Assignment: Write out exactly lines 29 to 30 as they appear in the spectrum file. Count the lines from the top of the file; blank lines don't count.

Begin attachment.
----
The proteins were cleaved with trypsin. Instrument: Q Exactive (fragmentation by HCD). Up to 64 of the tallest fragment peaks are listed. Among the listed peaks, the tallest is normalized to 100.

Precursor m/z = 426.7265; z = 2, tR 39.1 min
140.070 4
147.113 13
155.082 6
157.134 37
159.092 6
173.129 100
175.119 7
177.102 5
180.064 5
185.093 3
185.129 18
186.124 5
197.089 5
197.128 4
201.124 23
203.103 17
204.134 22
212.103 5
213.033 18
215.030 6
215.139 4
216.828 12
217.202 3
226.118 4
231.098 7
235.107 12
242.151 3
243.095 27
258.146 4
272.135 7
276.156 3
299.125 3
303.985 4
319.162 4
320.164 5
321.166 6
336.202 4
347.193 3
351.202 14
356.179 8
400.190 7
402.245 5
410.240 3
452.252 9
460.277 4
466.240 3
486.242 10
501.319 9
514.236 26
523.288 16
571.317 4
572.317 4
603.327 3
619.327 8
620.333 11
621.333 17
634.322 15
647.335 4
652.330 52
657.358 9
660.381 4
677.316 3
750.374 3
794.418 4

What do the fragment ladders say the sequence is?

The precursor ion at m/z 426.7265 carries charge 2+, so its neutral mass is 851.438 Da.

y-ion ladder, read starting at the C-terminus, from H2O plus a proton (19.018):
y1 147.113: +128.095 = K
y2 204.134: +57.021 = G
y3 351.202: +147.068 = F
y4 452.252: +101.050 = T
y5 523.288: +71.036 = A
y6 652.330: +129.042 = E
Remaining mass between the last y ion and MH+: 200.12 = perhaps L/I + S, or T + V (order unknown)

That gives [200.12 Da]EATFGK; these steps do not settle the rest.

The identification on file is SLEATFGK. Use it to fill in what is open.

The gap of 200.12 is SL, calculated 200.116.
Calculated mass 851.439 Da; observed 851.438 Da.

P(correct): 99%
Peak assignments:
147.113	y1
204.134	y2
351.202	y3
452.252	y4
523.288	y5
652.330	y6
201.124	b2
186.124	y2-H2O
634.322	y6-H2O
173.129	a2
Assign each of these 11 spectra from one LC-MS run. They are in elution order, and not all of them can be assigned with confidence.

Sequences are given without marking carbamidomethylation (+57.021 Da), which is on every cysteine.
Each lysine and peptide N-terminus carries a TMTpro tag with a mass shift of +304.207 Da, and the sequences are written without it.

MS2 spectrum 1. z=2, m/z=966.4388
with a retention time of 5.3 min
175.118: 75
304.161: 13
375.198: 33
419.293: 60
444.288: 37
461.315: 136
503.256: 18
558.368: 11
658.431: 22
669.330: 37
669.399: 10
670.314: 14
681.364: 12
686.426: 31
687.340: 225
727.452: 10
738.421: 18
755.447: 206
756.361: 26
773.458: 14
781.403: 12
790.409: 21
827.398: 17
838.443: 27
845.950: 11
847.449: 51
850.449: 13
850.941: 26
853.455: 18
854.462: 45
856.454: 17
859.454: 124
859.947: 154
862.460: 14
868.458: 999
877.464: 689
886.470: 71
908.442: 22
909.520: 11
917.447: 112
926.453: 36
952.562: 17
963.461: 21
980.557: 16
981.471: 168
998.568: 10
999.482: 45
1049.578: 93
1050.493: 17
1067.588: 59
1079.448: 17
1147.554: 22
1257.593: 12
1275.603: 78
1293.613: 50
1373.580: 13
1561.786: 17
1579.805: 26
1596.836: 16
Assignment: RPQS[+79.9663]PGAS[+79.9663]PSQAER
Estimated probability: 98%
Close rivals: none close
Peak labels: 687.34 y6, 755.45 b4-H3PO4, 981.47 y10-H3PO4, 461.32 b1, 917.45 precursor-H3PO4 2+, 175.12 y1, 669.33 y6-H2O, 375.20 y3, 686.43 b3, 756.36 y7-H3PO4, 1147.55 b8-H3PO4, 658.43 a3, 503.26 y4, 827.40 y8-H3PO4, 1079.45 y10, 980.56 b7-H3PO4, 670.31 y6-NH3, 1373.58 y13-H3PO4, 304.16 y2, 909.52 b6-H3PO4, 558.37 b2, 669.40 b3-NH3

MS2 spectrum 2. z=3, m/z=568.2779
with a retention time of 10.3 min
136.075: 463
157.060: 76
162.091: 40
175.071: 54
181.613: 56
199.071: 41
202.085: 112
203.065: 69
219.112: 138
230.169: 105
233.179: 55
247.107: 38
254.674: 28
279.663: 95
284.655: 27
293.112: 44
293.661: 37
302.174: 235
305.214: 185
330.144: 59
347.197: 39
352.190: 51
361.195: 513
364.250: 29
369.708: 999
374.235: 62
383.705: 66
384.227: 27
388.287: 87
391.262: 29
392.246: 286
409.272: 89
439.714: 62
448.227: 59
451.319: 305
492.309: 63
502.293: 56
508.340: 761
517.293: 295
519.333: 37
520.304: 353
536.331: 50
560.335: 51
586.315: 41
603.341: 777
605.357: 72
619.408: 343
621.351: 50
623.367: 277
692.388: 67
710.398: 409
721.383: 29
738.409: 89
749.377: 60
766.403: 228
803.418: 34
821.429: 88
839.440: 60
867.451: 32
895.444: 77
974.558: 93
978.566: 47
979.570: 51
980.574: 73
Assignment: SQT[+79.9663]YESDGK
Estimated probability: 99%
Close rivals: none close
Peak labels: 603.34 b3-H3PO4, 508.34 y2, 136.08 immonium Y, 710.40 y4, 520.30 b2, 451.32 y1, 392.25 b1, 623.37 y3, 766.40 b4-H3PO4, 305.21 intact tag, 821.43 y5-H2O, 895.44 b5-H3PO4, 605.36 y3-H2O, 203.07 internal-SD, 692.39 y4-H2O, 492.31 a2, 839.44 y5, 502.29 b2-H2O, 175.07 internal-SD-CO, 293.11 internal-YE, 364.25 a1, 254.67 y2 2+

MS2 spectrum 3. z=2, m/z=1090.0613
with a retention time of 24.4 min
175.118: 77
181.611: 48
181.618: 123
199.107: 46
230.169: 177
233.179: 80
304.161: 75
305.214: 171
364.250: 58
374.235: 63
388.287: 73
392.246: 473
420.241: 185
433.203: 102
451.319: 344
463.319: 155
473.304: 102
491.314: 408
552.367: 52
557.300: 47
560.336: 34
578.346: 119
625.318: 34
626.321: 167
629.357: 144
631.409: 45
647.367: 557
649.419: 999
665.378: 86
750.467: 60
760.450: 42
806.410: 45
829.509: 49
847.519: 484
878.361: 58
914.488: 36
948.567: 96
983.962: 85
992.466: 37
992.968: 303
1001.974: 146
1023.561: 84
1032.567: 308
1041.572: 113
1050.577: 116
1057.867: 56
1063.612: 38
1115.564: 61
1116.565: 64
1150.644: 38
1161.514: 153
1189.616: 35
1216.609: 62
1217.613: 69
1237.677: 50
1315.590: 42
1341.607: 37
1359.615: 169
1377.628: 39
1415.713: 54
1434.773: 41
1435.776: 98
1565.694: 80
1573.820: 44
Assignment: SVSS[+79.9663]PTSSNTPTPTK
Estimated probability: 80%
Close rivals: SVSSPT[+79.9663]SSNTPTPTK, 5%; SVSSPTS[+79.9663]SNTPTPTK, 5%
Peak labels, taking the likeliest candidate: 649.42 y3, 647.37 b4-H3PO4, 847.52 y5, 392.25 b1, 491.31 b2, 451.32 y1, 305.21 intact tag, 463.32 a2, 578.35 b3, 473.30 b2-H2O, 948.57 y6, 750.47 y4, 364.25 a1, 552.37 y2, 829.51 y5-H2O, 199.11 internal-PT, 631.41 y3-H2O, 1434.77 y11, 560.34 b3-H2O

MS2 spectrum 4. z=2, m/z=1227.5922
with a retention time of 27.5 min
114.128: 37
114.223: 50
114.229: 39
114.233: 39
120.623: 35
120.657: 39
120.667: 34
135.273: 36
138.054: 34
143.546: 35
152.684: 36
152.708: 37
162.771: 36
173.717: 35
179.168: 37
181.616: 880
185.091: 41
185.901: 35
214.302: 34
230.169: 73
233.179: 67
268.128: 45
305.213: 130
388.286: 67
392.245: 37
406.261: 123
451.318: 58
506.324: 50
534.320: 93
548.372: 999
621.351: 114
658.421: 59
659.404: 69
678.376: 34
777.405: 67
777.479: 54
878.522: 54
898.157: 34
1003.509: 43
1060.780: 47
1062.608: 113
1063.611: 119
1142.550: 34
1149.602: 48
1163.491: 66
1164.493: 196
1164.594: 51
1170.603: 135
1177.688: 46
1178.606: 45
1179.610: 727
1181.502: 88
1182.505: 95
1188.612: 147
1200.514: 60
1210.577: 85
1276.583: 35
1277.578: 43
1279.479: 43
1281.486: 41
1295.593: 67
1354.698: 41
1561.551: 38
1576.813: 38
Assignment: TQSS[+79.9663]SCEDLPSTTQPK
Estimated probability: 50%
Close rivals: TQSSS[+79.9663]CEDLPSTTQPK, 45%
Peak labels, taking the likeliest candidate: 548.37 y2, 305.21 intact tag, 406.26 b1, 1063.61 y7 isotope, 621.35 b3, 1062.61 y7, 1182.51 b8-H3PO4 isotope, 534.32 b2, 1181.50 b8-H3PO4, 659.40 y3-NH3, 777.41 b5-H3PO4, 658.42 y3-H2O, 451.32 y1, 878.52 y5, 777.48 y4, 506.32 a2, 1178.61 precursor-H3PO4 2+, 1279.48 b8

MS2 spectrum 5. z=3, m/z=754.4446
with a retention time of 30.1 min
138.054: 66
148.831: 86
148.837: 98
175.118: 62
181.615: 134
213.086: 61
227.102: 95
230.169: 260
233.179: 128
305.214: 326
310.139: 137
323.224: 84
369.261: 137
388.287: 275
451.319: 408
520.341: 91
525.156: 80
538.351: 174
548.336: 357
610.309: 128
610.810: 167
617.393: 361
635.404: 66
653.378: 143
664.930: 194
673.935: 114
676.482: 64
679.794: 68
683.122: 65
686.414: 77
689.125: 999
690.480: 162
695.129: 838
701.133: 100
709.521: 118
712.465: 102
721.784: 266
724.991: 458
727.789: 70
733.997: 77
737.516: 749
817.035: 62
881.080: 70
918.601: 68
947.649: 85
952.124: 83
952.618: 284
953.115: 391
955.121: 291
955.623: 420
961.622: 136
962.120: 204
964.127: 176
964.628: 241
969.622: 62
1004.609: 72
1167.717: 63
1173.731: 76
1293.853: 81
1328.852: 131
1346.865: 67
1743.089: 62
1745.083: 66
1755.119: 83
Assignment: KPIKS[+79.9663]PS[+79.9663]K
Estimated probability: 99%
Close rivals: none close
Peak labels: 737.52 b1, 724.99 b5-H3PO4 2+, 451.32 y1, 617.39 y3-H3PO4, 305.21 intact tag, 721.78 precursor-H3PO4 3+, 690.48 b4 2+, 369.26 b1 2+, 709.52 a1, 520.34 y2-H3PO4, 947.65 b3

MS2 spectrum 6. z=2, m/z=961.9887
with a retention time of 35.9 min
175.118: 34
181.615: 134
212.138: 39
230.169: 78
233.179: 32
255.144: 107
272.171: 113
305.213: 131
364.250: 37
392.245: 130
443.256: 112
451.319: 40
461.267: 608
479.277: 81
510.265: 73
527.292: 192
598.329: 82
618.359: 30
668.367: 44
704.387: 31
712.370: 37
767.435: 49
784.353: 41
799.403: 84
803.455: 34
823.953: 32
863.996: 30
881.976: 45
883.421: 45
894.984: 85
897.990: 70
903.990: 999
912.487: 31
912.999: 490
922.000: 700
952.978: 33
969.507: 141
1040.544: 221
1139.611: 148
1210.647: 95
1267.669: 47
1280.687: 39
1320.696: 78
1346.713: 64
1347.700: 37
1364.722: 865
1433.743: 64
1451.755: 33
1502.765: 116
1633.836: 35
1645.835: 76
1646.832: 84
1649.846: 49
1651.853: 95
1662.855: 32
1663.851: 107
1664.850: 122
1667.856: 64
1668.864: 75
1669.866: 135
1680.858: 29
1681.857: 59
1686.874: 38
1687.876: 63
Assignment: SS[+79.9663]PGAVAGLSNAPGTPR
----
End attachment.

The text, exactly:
242.151 3
243.095 27